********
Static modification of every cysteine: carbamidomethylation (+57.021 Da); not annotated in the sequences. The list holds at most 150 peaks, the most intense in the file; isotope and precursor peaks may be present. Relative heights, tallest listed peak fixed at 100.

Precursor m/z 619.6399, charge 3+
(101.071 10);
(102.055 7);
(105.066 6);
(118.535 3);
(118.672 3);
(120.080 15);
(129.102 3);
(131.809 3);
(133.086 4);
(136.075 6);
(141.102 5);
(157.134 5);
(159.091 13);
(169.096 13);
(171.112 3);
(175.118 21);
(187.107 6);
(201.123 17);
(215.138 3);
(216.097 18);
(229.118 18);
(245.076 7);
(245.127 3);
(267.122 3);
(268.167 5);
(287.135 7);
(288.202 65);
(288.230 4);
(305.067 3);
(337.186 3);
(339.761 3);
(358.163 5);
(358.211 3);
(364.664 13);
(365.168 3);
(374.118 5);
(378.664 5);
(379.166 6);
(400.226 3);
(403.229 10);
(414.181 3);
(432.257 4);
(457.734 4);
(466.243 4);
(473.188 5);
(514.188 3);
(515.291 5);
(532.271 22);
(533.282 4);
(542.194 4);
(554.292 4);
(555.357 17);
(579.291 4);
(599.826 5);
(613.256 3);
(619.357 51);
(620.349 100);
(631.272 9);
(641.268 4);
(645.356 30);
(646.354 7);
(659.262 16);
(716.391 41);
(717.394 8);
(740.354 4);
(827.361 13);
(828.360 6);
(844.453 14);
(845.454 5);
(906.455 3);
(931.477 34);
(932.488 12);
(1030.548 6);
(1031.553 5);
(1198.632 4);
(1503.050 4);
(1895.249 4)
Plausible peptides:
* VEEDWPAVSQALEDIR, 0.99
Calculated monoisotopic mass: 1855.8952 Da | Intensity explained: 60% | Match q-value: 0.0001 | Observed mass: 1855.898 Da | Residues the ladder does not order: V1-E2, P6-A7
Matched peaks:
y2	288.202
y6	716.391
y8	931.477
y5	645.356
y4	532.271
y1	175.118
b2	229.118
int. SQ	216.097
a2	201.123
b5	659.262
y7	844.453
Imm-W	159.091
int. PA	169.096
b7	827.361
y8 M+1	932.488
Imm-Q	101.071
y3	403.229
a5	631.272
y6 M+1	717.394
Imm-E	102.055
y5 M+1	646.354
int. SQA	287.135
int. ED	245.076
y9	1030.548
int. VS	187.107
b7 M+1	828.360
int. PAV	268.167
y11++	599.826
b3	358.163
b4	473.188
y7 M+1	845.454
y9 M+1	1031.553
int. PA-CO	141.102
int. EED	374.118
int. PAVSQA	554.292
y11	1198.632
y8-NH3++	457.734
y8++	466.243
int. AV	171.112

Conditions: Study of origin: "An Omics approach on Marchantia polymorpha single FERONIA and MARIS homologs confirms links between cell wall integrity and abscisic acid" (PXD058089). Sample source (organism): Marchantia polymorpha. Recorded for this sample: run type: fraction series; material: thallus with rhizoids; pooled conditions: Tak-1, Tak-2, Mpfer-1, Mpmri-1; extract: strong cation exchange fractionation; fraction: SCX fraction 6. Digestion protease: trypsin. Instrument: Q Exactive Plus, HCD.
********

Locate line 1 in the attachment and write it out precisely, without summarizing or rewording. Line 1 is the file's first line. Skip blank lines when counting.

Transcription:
Static modification of every cysteine: carbamidomethylation (+57.021 Da); not annotated in the sequences. The list holds at most 150 peaks, the most intense in the file; isotope and precursor peaks may be present. Relative heights, tallest listed peak fixed at 100.